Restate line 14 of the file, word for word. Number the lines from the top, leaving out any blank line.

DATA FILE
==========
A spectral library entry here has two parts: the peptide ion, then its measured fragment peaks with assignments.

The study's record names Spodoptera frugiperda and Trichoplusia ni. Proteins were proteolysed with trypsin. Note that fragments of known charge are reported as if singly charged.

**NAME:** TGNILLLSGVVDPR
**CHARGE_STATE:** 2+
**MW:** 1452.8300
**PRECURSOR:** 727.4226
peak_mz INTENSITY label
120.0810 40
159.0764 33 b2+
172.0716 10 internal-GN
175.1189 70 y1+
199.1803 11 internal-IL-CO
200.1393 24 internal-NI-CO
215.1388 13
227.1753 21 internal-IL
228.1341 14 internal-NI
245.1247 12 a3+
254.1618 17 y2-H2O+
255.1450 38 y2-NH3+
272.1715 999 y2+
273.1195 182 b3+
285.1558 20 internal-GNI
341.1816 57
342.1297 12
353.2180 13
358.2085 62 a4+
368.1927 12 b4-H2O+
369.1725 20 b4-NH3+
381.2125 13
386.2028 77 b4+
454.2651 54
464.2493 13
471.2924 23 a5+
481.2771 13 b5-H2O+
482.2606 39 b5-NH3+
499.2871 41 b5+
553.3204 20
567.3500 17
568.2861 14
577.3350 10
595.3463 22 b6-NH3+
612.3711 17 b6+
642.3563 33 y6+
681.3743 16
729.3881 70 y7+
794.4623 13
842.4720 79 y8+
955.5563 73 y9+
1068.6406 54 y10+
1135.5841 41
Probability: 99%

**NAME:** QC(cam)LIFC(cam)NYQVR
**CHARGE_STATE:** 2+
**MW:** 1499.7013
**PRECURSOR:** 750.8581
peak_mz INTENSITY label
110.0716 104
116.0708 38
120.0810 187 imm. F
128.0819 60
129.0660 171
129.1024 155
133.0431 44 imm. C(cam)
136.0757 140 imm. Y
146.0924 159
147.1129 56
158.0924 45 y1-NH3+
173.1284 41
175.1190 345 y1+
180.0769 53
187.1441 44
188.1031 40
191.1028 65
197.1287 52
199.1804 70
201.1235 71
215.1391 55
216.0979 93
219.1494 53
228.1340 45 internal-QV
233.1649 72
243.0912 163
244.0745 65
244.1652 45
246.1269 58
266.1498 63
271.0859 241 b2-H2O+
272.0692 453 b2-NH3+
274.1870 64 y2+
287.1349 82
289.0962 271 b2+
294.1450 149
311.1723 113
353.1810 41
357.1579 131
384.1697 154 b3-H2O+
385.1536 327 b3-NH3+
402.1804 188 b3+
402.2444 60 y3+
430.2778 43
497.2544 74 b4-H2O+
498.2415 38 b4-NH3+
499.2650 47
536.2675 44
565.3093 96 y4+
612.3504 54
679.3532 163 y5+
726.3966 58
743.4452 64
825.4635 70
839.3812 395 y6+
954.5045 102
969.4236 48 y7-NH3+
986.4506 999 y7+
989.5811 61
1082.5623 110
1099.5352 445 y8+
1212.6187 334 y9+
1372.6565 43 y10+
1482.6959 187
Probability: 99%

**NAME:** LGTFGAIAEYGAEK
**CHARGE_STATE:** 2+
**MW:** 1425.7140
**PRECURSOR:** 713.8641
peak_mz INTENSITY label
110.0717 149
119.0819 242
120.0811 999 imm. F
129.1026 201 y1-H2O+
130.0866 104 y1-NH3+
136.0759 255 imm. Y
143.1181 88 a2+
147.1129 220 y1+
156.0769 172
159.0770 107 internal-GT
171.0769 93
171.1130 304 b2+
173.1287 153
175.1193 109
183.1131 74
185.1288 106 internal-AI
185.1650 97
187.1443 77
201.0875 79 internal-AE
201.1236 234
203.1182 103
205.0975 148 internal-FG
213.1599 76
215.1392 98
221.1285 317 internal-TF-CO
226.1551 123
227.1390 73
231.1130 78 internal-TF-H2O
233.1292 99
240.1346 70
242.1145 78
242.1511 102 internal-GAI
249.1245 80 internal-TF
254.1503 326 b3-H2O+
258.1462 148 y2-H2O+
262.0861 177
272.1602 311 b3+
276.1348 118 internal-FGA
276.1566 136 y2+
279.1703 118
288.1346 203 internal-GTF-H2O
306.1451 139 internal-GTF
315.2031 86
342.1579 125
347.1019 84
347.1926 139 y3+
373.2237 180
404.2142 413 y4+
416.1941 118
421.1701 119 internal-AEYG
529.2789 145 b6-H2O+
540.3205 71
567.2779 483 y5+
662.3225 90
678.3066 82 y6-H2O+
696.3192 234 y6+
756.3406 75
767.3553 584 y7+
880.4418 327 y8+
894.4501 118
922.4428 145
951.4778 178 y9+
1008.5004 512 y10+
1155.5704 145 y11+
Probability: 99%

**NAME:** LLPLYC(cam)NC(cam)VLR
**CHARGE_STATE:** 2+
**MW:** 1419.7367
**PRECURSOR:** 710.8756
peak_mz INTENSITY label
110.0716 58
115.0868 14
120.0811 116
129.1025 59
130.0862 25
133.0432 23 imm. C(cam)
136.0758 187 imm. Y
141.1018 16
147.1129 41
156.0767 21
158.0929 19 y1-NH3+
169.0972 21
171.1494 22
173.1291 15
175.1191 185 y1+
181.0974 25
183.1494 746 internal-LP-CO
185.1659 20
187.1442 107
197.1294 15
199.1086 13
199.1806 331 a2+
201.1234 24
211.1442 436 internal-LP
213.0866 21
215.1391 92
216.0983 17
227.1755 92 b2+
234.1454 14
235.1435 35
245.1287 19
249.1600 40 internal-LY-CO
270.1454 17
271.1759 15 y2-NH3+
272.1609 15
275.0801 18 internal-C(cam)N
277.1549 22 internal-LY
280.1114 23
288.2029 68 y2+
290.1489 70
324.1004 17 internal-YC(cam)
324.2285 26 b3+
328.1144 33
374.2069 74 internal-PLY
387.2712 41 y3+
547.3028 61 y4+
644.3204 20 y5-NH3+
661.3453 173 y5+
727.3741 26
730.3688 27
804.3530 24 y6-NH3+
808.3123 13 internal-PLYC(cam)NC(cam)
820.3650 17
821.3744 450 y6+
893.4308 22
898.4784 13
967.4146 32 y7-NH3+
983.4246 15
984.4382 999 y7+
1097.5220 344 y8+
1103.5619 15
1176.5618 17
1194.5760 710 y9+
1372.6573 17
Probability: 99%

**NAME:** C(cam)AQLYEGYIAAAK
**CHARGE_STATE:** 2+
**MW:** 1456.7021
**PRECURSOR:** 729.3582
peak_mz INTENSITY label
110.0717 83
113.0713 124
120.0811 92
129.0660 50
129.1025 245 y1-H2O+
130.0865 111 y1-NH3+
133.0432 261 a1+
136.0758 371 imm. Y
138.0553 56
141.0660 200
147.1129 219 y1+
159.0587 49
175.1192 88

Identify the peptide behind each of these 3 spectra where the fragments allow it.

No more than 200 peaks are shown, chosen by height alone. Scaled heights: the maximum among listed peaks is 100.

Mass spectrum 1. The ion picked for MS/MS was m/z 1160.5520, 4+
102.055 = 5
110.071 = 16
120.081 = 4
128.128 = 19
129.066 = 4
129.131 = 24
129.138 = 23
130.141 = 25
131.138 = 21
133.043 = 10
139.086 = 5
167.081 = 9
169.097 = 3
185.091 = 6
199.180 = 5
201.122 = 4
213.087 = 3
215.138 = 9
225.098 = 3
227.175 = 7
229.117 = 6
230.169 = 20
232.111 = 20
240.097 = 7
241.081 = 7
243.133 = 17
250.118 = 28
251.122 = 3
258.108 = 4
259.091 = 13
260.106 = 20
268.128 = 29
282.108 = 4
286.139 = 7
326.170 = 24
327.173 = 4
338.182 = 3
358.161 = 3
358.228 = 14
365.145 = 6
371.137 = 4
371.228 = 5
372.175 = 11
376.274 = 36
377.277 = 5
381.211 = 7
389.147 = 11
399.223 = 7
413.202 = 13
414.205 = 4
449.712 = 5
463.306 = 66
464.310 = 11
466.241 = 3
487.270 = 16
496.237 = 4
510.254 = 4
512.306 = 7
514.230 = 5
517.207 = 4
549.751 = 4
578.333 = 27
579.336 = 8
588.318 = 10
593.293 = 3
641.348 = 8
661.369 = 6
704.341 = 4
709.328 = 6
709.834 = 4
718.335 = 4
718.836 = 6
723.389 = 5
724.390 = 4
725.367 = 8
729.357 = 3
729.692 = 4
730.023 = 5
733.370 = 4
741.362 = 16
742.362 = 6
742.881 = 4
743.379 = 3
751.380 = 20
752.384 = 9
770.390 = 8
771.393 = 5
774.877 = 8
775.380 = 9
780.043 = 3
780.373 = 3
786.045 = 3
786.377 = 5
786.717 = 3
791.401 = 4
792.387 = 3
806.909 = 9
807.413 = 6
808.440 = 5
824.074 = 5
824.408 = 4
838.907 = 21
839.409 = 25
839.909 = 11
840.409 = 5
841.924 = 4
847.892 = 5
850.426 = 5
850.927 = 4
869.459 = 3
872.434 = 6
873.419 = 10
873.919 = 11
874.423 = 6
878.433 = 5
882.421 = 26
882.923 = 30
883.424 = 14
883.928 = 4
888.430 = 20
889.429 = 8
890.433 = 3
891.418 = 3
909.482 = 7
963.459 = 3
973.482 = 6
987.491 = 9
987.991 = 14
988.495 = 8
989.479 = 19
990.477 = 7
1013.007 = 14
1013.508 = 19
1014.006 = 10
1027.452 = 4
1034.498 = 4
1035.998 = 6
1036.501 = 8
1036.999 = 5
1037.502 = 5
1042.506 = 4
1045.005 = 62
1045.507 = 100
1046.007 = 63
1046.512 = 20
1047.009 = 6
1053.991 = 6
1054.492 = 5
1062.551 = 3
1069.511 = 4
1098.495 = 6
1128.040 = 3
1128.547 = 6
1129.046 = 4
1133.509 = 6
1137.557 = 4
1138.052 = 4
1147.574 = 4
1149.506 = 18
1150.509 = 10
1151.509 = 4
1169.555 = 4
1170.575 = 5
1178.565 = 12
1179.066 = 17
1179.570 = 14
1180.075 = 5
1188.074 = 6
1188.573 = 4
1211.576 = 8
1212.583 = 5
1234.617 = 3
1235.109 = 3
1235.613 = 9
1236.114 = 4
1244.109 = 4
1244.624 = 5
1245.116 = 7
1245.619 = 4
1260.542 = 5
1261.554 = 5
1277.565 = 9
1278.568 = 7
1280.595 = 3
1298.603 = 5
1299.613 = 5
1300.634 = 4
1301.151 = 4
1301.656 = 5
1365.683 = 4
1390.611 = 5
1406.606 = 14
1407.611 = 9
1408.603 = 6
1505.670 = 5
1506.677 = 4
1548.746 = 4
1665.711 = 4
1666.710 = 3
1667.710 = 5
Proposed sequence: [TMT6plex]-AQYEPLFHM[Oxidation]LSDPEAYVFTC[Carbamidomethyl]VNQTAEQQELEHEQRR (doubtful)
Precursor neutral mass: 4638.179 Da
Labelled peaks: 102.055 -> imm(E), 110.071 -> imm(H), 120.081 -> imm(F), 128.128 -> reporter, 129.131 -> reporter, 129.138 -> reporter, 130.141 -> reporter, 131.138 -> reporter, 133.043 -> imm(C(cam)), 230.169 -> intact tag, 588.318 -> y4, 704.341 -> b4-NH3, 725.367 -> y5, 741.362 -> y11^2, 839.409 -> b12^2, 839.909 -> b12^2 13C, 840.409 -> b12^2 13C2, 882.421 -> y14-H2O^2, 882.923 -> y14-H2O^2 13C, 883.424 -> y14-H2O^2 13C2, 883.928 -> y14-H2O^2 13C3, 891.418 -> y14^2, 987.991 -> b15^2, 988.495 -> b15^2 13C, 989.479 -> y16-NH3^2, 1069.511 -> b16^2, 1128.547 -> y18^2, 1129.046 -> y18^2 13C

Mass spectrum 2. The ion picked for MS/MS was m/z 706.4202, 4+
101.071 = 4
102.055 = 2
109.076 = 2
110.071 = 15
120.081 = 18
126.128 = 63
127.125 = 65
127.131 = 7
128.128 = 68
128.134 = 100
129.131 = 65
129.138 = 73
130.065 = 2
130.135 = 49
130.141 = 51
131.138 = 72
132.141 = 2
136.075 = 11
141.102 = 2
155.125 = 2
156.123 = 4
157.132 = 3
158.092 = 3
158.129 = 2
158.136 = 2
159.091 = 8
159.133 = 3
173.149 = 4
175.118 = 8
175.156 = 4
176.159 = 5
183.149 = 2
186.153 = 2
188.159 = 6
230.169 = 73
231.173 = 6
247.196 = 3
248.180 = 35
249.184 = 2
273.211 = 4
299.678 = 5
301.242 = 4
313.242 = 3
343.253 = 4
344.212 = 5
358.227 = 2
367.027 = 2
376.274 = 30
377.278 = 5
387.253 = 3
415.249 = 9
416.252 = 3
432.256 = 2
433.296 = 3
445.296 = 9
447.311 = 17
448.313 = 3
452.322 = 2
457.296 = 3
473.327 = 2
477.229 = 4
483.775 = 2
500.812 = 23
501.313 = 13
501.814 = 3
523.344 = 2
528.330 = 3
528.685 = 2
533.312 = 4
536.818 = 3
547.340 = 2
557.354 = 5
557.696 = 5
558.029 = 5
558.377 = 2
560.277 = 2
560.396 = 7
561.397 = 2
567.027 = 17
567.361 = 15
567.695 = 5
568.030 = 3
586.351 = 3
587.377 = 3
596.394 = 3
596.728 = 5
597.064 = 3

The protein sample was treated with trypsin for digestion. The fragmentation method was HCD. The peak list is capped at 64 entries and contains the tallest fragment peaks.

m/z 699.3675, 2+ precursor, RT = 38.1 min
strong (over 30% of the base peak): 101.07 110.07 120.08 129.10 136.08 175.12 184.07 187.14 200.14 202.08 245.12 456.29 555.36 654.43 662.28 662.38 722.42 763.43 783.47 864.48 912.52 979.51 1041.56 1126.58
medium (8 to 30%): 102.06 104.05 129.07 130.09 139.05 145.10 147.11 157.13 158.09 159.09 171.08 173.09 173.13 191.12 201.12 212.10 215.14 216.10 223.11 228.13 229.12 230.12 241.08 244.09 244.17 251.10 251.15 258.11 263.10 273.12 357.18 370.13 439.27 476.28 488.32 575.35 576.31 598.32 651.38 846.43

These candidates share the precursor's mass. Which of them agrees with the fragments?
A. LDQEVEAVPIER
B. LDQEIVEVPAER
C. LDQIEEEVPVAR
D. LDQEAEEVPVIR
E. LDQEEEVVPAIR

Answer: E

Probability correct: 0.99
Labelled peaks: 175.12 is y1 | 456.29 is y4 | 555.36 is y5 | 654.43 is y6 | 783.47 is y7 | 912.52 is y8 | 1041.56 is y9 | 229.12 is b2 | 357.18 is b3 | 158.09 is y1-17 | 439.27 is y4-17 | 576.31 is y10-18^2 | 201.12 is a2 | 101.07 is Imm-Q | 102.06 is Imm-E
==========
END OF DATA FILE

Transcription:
215.1388 13